We also know that the two major parties have differences in how often ballots are improperly counted, depending on the kind of ballot system used, such that more Democratic voter’s ballots are disregarded. This was obvious in the Coleman-Franken recount. In that case, Coleman won the election by a couple of hundred votes, which required a recount. After the recount, which was done very carefully and properly, Franken had won by an order of magnitude more votes. Most of that change consisted of Democratic voters messing up their ballots by accident. If you have a big tent party, there’s gonna be a few people in the tent who can’t draw a straight line (we use straight lines to pick our candidates in Minnesota).
How To Do Voting Right
I think we should reject electronic voting entirely. Casting an electronic ballot is asking for the vote to be hacked. Just don’t do that.
Machine assisted voting is a good idea. People will mess up a paper ballot quite often. If a machine was used to properly produce a paper ballot, the paper ballots could be checked for accuracy, would be devoid of confusing marks or other goofs, and be valid 99.99% of the time.
We could, of course, use basic counting machines to get a preliminary count of those ballots. This should be followed by an audit that verifies the overall processing of ballots and samples a subset of ballots in order to determine that everything went well. How large that sample is should be determined by the closeness of the vote.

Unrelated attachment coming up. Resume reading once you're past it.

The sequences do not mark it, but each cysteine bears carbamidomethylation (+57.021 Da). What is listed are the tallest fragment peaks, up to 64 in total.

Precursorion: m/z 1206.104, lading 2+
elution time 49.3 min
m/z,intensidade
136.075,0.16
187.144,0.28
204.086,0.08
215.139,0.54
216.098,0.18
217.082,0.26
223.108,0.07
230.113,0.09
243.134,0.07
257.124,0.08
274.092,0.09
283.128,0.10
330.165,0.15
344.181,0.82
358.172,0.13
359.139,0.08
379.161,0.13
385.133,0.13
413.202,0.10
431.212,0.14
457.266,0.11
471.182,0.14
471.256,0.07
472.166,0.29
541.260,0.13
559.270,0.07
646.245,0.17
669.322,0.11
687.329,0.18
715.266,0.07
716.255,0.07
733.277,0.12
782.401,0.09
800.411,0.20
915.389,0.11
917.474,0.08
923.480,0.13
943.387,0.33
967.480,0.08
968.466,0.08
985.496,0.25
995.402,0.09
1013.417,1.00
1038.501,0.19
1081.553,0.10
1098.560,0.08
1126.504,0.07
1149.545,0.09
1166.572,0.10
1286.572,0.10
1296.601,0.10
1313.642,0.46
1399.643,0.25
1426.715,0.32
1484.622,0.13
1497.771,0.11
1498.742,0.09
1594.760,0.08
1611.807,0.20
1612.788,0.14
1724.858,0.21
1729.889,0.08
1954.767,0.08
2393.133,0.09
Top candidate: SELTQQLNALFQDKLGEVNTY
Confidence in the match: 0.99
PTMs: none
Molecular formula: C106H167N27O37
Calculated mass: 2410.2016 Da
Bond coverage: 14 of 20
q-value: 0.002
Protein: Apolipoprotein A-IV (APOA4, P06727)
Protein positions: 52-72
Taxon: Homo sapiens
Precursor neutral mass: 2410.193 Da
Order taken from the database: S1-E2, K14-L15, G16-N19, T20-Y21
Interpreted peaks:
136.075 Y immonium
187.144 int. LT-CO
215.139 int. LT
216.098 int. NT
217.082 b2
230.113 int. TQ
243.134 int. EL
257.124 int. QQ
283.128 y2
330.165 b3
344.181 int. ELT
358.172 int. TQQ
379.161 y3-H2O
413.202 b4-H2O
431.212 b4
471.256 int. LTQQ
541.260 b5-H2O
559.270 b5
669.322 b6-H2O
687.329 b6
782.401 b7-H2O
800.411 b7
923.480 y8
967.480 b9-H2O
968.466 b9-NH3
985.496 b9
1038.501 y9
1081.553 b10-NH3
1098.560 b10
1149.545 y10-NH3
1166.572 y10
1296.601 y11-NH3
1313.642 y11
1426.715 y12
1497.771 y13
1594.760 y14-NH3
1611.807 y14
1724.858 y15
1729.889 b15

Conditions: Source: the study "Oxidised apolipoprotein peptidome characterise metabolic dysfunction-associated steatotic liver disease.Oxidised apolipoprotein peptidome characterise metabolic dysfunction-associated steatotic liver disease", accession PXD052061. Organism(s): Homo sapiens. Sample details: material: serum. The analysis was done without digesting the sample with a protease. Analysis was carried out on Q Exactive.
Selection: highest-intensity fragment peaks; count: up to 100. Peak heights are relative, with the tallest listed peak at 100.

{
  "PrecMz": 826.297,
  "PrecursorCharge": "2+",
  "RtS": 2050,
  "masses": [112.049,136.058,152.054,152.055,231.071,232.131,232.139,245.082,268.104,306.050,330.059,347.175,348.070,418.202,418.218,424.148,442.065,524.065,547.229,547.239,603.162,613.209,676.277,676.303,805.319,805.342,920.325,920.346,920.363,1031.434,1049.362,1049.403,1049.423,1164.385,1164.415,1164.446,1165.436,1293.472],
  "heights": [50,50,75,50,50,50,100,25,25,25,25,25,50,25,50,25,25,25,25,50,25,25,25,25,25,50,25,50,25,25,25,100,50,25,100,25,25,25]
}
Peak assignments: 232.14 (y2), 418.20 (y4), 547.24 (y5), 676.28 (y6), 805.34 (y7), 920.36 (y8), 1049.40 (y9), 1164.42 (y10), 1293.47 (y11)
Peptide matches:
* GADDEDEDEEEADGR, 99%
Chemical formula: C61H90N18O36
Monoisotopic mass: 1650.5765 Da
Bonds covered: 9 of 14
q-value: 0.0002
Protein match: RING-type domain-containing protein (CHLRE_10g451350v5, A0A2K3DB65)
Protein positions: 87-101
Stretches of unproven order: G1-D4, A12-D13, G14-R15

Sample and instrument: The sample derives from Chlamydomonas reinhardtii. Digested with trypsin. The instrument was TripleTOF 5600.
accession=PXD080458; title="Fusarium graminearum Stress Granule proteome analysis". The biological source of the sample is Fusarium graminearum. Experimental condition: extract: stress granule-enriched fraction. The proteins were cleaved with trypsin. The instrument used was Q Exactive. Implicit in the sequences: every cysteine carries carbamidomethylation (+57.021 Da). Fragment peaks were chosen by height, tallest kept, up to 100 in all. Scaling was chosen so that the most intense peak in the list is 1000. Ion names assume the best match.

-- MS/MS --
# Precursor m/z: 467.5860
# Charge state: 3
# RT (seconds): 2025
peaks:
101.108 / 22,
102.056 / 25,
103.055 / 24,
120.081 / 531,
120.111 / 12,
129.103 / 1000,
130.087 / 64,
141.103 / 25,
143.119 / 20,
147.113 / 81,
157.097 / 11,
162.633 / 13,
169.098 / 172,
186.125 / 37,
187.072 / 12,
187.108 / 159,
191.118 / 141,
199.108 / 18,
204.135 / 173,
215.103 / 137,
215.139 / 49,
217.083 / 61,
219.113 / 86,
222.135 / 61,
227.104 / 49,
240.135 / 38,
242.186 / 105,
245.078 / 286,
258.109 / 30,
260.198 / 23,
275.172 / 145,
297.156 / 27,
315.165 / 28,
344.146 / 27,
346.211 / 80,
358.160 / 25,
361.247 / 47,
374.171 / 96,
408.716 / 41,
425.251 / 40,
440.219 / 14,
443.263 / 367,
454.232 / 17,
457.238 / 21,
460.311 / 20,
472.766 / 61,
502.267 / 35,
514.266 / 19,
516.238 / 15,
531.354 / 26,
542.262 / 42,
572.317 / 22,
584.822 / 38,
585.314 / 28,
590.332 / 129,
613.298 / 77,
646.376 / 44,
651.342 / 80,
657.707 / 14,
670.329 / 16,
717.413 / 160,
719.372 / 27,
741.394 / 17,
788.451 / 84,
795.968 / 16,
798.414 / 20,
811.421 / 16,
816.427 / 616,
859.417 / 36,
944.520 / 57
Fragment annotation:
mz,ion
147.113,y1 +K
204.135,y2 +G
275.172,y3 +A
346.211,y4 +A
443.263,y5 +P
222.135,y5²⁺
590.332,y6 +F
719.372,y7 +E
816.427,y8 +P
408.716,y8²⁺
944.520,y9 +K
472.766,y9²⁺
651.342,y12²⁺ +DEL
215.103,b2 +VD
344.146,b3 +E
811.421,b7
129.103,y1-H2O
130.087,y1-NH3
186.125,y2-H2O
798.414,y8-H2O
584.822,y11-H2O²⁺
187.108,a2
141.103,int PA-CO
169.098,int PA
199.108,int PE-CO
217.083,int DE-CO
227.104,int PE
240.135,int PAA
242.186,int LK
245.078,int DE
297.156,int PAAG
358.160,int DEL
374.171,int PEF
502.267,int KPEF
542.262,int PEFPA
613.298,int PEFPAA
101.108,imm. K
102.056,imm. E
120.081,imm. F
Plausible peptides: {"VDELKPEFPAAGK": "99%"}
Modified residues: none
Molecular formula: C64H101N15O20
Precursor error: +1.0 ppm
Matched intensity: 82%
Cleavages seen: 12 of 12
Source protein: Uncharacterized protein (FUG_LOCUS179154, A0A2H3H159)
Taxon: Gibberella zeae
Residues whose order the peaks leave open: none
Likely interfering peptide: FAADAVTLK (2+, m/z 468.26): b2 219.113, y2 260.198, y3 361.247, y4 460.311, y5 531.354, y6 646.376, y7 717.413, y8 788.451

Automatic recounts are normal for many districts, but the threshold to trigger a recount varies. That threshold should follow national best practices, and be larger than most thresholds currently are (a few percent at least).
In the end, the official ballots will be paper ballots with a low frequency of mistakes, which can be hand-and-eye recounted to verify the machine counts. In the event of a full recount, every ballot would be examined as per normal.
This is not hard. What I’m suggesting here is, as far as I can tell, the best way to do voting. Since write-in ballots would not be machine-made, adding a provision to send back bad ballots submitted prior to a certain date may be necessary, especially in states where a very large percentage of the votes are sent in.
I think the average citizen in the US is too trusting of how the system works. Well, really, most people either trust the system not at all, or assume there is not really any intentional election rigging. But election rigging has always been part of the voting process in the US, being a major factor at some times and places, and hopefully a minor factor most of the time in most place. But electronic machine voting provides yet another opportunity for both voter suppression and election fraud, and if more electronic voting is implemented, we should see more voter fraud. There is too much at stake, and people generally are not as trustworthy as we would like. We need a system that simply does not allow this to happen at all.